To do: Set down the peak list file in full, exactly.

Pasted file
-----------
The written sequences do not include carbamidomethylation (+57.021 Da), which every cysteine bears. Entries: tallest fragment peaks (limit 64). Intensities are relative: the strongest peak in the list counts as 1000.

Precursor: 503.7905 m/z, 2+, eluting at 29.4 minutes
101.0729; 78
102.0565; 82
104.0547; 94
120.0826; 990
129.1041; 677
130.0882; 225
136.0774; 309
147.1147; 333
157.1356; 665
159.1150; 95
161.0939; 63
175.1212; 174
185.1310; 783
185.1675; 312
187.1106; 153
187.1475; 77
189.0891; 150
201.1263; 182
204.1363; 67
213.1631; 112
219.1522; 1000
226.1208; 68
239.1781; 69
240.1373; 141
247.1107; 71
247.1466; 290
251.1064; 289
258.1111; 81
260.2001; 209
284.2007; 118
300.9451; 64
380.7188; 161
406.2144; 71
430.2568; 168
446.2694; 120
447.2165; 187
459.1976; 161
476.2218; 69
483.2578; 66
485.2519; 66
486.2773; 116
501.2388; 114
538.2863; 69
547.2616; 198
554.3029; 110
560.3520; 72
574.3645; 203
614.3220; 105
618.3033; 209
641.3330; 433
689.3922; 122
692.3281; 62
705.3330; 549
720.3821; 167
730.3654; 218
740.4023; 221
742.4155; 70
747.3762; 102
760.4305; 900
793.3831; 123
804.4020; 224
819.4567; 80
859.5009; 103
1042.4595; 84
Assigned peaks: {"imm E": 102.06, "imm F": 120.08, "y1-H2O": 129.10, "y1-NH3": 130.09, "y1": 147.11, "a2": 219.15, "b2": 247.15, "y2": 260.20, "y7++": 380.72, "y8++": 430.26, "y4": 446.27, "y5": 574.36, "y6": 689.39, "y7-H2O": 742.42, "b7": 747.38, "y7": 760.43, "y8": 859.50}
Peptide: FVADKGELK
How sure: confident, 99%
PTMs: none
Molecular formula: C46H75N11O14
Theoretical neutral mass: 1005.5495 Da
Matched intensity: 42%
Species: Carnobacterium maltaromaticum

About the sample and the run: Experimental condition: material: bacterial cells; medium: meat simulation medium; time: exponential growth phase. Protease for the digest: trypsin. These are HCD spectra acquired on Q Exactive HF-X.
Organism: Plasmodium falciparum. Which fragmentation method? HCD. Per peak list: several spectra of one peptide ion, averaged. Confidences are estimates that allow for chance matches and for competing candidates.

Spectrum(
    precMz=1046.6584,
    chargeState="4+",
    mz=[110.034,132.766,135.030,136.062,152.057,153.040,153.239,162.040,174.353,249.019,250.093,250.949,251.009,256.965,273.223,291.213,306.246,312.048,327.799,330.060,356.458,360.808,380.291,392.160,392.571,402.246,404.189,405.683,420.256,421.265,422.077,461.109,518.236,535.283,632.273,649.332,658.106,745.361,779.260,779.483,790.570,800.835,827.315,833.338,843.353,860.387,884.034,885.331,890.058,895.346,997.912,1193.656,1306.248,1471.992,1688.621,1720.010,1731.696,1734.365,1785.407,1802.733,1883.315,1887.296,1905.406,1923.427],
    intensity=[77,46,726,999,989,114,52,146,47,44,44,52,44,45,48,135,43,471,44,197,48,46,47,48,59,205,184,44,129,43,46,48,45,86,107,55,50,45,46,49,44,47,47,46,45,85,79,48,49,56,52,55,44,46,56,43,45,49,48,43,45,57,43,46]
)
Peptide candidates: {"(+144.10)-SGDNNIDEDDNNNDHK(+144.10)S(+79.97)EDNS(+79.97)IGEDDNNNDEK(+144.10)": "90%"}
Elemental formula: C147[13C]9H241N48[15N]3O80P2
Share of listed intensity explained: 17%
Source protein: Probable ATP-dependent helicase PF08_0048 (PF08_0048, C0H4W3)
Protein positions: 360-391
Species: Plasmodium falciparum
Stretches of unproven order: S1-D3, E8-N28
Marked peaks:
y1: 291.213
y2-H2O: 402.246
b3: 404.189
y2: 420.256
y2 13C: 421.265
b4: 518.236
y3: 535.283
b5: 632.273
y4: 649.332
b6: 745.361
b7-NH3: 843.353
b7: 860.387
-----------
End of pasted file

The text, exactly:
The written sequences do not include carbamidomethylation (+57.021 Da), which every cysteine bears. Entries: tallest fragment peaks (limit 64). Intensities are relative: the strongest peak in the list counts as 1000.

Precursor: 503.7905 m/z, 2+, eluting at 29.4 minutes
101.0729; 78
102.0565; 82
104.0547; 94
120.0826; 990
129.1041; 677
130.0882; 225
136.0774; 309
147.1147; 333
157.1356; 665
159.1150; 95
161.0939; 63
175.1212; 174
185.1310; 783
185.1675; 312
187.1106; 153
187.1475; 77
189.0891; 150
201.1263; 182
204.1363; 67
213.1631; 112
219.1522; 1000
226.1208; 68
239.1781; 69
240.1373; 141
247.1107; 71
247.1466; 290
251.1064; 289
258.1111; 81
260.2001; 209
284.2007; 118
300.9451; 64
380.7188; 161
406.2144; 71
430.2568; 168
446.2694; 120
447.2165; 187
459.1976; 161
476.2218; 69
483.2578; 66
485.2519; 66
486.2773; 116
501.2388; 114
538.2863; 69
547.2616; 198
554.3029; 110
560.3520; 72
574.3645; 203
614.3220; 105
618.3033; 209
641.3330; 433
689.3922; 122
692.3281; 62
705.3330; 549
720.3821; 167
730.3654; 218
740.4023; 221
742.4155; 70
747.3762; 102
760.4305; 900
793.3831; 123
804.4020; 224
819.4567; 80
859.5009; 103
1042.4595; 84
Assigned peaks: {"imm E": 102.06, "imm F": 120.08, "y1-H2O": 129.10, "y1-NH3": 130.09, "y1": 147.11, "a2": 219.15, "b2": 247.15, "y2": 260.20, "y7++": 380.72, "y8++": 430.26, "y4": 446.27, "y5": 574.36, "y6": 689.39, "y7-H2O": 742.42, "b7": 747.38, "y7": 760.43, "y8": 859.50}
Peptide: FVADKGELK
How sure: confident, 99%
PTMs: none
Molecular formula: C46H75N11O14
Theoretical neutral mass: 1005.5495 Da
Matched intensity: 42%
Species: Carnobacterium maltaromaticum

About the sample and the run: Experimental condition: material: bacterial cells; medium: meat simulation medium; time: exponential growth phase. Protease for the digest: trypsin. These are HCD spectra acquired on Q Exactive HF-X.
Organism: Plasmodium falciparum. Which fragmentation method? HCD. Per peak list: several spectra of one peptide ion, averaged. Confidences are estimates that allow for chance matches and for competing candidates.

Spectrum(
    precMz=1046.6584,
    chargeState="4+",
    mz=[110.034,132.766,135.030,136.062,152.057,153.040,153.239,162.040,174.353,249.019,250.093,250.949,251.009,256.965,273.223,291.213,306.246,312.048,327.799,330.060,356.458,360.808,380.291,392.160,392.571,402.246,404.189,405.683,420.256,421.265,422.077,461.109,518.236,535.283,632.273,649.332,658.106,745.361,779.260,779.483,790.570,800.835,827.315,833.338,843.353,860.387,884.034,885.331,890.058,895.346,997.912,1193.656,1306.248,1471.992,1688.621,1720.010,1731.696,1734.365,1785.407,1802.733,1883.315,1887.296,1905.406,1923.427],
    intensity=[77,46,726,999,989,114,52,146,47,44,44,52,44,45,48,135,43,471,44,197,48,46,47,48,59,205,184,44,129,43,46,48,45,86,107,55,50,45,46,49,44,47,47,46,45,85,79,48,49,56,52,55,44,46,56,43,45,49,48,43,45,57,43,46]
)
Peptide candidates: {"(+144.10)-SGDNNIDEDDNNNDHK(+144.10)S(+79.97)EDNS(+79.97)IGEDDNNNDEK(+144.10)": "90%"}
Elemental formula: C147[13C]9H241N48[15N]3O80P2
Share of listed intensity explained: 17%
Source protein: Probable ATP-dependent helicase PF08_0048 (PF08_0048, C0H4W3)
Protein positions: 360-391
Species: Plasmodium falciparum
Stretches of unproven order: S1-D3, E8-N28
Marked peaks:
y1: 291.213
y2-H2O: 402.246
b3: 404.189
y2: 420.256
y2 13C: 421.265
b4: 518.236
y3: 535.283
b5: 632.273
y4: 649.332
b6: 745.361
b7-NH3: 843.353
b7: 860.387